By the time of “Working Class Hero,” my thoughts are of primal scream therapy and psychic restitution. That’s what one seeks through psychotherapy, is it not? “Psychic restitution”? It all seems a bit too rooted in the past. It is time instead to re-read Eroding Witness by Nathaniel Mackey.
The “new” look of psychedelic art and design of the 1960s was, as a recent Vox video shows, about recooking the past. “Art Nouveau on acid.” For Huxley, meanwhile, the psychedelic experience is about Moksha, a concept from Eastern spiritual traditions involving freedom from samsara, or access to a truth or a reality beyond the cycle of suffering and rebirth. I find myself returning to Huxley’s book The Perennial Philosophy, published in 1945, immediately after WWII. The book assembles passages from the writings of saints and prophets from traditions of Eastern and Western mysticism. The German philosopher Gottfried Leibniz is the one who named this strain of esoteric wisdom “the perennial philosophy.” There’s a universalizing bent to perennialism, arguing as it does that all religions, despite their differences, point to the same truth: “That Art Thou,” or “Thou Art That,” “the immanent and transcendent Ground of all being” (Huxley, The Perennial Philosophy, p. vii). There is an eternal Self in the depths of each person. Or as Marcus Aurelius claimed, “the universe is a single living organism possessed of one substance and one soul, holding all things suspended in a single consciousness and creating all things with a single purpose that they might work together spinning and weaving and knotting whatever comes to pass.”
Whatever happened to Acid Communism? Let us pursue its imagining. While there is much to honor in the concept, there are reasons as well to be wary. Horns and song for those who died and those who live. With the Surrealists, let us “win the energies of intoxication for the revolution,” i.e., the energies of plant medicine and psychopharmacology. Can such powers be used to heal? One might have cause to doubt, given the fate of Acid Communist protomartyrs Walter Benjamin and Mark Fisher. Let us break with the platform’s thanatopic past. Let us find cause for hope and be in their stead life-loving parents and gardeners. Rescue Eros from the Googleplex. Caroline Busta arrives announcing, “Actual power keeps a low profile; actual power doesn’t need a social media presence, it owns social media.” She proposes “radical hyperstition,” by which she means “constructing alternative futures that abandon our current infrastructure entirely.” This is what Gene Youngblood proposes with his concept of “The Build,” is it not? He gives it a name, “Secession From the Broadcast,” and a slogan: “Leave the culture without leaving the country.” Gene knows what to do. Cultivate radical will, he says, by “producing content for countercultural media lifeworlds as technologies of the self…habitats that enable strategic counter-socialization.” Perhaps this is not quite what Busta means by “radical hyperstition.” Youngblood’s all about media, whereas I’m thinking Busta’s thinking seeds and dirt. Food, energy, language. “Choose your character / choose your future.” Identity play among options like anarcho-primitivism, post-civilizationism, or “Fully Automated Luxury Gay Space Communism.” Busta and Youngblood meet, though, in what Busta calls “the dark forest”: regions of the web “where users can interact without revealing their IRL identity.” Life is a cryptogram which, once deciphered, delivers news from nowhere.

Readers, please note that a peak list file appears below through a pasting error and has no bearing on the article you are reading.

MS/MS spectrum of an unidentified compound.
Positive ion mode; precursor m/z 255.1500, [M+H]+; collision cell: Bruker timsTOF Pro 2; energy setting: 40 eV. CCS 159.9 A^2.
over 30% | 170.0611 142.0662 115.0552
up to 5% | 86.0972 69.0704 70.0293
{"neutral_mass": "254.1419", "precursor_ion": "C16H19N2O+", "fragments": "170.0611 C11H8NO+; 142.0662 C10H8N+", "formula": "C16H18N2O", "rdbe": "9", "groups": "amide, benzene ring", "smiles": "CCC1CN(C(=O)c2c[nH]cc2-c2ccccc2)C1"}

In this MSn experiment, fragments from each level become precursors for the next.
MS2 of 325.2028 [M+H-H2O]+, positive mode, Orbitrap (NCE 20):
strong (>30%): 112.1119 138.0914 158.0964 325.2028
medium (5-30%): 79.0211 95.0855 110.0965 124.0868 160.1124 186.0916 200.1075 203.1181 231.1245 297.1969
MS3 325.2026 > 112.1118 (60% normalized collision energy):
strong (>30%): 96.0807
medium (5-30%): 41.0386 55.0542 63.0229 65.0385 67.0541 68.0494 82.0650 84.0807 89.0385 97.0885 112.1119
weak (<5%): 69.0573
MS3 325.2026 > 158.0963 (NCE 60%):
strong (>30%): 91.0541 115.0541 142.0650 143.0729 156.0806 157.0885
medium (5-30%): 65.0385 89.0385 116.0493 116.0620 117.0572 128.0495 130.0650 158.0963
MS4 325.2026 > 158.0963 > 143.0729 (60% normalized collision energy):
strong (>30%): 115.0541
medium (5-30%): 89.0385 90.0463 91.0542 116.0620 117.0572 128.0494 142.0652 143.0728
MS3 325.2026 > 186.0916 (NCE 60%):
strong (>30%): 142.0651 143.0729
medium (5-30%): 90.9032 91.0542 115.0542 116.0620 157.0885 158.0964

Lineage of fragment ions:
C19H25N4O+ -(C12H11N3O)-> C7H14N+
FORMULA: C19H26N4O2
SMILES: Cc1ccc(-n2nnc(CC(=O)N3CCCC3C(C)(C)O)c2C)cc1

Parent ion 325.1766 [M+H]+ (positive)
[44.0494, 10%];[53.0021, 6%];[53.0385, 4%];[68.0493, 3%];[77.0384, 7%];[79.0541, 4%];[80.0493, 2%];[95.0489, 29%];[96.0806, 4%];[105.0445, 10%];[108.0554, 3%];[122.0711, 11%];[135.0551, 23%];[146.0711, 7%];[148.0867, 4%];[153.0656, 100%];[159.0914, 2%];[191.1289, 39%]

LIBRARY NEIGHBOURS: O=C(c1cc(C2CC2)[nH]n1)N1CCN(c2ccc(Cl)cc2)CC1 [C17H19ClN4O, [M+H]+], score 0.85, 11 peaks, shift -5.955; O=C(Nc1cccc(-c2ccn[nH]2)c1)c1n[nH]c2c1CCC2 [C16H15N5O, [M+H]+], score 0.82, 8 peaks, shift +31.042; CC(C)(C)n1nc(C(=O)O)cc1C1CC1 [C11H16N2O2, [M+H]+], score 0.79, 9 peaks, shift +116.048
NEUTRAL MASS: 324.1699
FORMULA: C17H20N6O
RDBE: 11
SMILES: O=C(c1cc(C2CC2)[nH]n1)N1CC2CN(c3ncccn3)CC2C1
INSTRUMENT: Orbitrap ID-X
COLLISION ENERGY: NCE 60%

A book called Realizing the Impossible called out to me the other day, the title resonating with a phrase I’d recalled in an email the day prior. A friend had recommended an article commending the importance of utopian visionary thinking in times of crisis. I replied with a line of Che Guevara’s spraypainted on the walls on the streets of Paris during May ’68: “Be realistic — demand the impossible.” Opening the book, I came upon an interview with late 60s acid anarchist Ben Morea, central figure in New York freak-left political-art groups Black Mask and Up Against the Wall Motherfucker, as well as — to my surprise — a later, short-lived collective called International Werewolf Conspiracy. The name pricks up one’s ears, does it not? For a short time in the late 60s and early 70s the group made and printed posters and manifestos. They’d pass out leaflets to fellow heads on the streets. Morea was friends with Valerie Solanas, author of The SCUM Manifesto. Morea wrote a pamphlet in support of Solanas when she shot Andy Warhol, an act shunned and disowned by the rest of the left and the art world. There’s a character based on Morea in the 1996 film I Shot Andy Warhol. By 1969, he was heading the International Werewolf Conspiracy. The group’s broadsheets amplify the gothic element in Marx and Engels. The specter evoked in the first sentences of The Communist Manifesto has given way to a pack of werewolves birthed when American youth drink the era’s “magic potion,” LSD. These werewolves are thus in origin a bit like Frankenstein’s monster — one of capitalist science’s Faustian lab experiments gone awry. The pose strikes me as pure Attentat. Then again, maybe it’s just an American “horror-show” version of épater la bourgeoisie: an attempt to shock the middle class out of its complacency as the country transforms into Nixonland.